As this series highlighting Peel’s Nine Principles of Policing winds down, we’re being reminded daily that policing reforms are well underway in many cities throughout North America.
Sir Robert Peel is still considered the father of modern policing, and was a pioneer. Peel served in various government roles and demonstrated a genuine interest in social behaviour which likely led to some of the foundational principles we’ve been exploring over the past seven weeks.
Peel’s eighth principle states: “Police should always direct their action strictly towards their functions and never appear to usurp the powers of the judiciary.”
Police often find themselves right in the middle of hot topics where citizens demand action.
Many of our present issues are complex, and involve: Police shootings, use of force, homelessness, racial profiling, addictions and mental health. Strong leadership helps create the necessary changes that will improve our policing models and address some of these serious problems – however, let’s remember there is a big difference between influencing change and forcing change.
The task of adhering to the mandated functions of policing is critical despite the ongoing pressure by the public to act quickly and resolve many of these crises. Various groups and organized movements demanding reforms is nothing new, and our judicial system must examine these before creating new laws and legislation that could create more harm.
Former Colorado police chief Joel Shults recently wrote “the difference is that today’s movements develop literally at the speed of light with digital narratives overwhelming deliberate investigation and analysis. No opinion goes unpublished or unchallenged. There will be promises of new laws, regulations, funding, oversight and attention to policing. But mostly voices will soften as politicians promise and the news cycle attaches to a new crisis.”
It’s disturbing to think that some of our most recent events will simply be overwritten!
Rethinking policing is something we should all be considering, and it seems logical that any agile police service will be doing the same.
William O’Grady explores many of the issues we face in his book, Crime in Canadian Context – Debates and Controversies.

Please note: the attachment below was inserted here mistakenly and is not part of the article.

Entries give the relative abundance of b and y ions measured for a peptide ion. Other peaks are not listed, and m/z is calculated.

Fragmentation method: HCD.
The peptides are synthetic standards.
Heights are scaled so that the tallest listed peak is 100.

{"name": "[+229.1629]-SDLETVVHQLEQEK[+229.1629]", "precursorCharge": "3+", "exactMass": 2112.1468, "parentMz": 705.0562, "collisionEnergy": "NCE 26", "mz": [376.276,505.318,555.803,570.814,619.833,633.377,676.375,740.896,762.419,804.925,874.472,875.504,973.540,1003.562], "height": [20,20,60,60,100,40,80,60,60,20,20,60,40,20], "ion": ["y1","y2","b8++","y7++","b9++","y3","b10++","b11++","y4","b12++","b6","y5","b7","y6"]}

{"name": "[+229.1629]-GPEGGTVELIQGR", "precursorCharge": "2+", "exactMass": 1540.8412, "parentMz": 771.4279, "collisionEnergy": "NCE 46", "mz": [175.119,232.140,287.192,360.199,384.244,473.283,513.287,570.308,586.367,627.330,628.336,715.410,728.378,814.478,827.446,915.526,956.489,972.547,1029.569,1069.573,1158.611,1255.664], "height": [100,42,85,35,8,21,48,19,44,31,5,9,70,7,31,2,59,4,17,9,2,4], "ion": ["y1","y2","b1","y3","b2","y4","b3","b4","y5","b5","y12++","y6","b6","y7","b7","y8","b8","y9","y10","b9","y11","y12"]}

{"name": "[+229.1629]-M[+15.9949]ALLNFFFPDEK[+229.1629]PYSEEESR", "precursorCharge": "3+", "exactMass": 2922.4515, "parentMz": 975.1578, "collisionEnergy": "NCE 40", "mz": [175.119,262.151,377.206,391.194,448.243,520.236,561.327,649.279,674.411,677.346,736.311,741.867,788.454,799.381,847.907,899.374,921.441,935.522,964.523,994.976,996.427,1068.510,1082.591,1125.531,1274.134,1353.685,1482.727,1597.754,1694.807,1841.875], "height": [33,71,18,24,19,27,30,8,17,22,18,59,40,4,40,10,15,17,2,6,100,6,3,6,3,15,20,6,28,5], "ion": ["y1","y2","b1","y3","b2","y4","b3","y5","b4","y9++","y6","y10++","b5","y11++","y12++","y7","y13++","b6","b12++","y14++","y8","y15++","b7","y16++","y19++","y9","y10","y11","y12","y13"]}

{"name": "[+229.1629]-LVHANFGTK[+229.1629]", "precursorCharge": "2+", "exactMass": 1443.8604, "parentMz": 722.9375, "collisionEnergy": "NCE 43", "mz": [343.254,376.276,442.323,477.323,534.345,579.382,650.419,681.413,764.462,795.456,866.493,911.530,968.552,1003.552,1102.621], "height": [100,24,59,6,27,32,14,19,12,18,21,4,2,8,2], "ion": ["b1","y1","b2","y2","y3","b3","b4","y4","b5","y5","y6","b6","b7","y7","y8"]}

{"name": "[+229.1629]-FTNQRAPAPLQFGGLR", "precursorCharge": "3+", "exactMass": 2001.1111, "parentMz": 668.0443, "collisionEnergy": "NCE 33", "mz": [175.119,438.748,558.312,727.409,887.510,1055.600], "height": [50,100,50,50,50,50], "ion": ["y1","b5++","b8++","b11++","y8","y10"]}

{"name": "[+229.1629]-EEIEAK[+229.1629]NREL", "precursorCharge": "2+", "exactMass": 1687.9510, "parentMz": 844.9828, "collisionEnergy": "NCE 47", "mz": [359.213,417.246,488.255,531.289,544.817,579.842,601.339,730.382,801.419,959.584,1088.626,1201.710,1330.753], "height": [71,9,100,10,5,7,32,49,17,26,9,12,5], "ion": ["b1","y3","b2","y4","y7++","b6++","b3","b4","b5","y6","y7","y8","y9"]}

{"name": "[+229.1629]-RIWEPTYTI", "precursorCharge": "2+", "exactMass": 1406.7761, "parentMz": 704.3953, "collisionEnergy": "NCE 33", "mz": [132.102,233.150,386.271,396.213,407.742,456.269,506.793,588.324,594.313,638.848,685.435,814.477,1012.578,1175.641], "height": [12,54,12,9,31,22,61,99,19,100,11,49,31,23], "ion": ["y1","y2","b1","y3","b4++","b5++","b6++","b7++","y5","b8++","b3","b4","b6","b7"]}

He points out that “in simple terms, a law-and-order platform towards crime supports a strict criminal justice system. This ‘tough on crime’ logic extends to all three major elements of the criminal justice system – the police, the courts, and prisons.”
It’s imperative then, that when considering Peel, the police must focus on their functions, and not manipulate the system they are sworn to uphold.
This “tough on crime” approach has been disputed for many years, particularly through sociological research. Our Criminal Justice System is being scrutinized, with many Canadians agreeing that it requires major reforms.
Transforming this system is time consuming but it’s well underway. Since 2016, the federal justice mnister or the Parliamentary Secretary, or both, held roundtable discussions with people working in the system and interested parties across Canada.
Their report summarizes these roundtable discussions, and highlights best practices, challenges and suggested improvements. It’s interesting to note that almost all the participants stressed the same major concern.
They said “that most people who come in contact with the criminal justice system are vulnerable or marginalized individuals. They are struggling with mental health and addiction issues, poverty and homelessness, and prior victimization. Most felt that the criminal justice system is not equipped to address the issues that cause criminal behaviour in these groups, nor should it be. Participants felt these issues are worsened by an over-reliance on incarceration.”
The question isn’t whether we need reforms – we do. Better questions are how, with whom and how long will they take?
It’s clear that police leaders, and their officers are caught between a rock and hard place in many cases. In my recollection it’s never been a more difficult time to police, and during two concurrent public health crises.
Unfortunately, there is no panacea for what we now face. We need laws to support our new vision of what policing looks like (or should be) in Canada. Until then, let’s act with integrity and compassion.
Steve Woolrich is a Crime Prevention Practitioner and the principal of Rethink Urban’s collaborative focusing on Community Safety and Well-Being.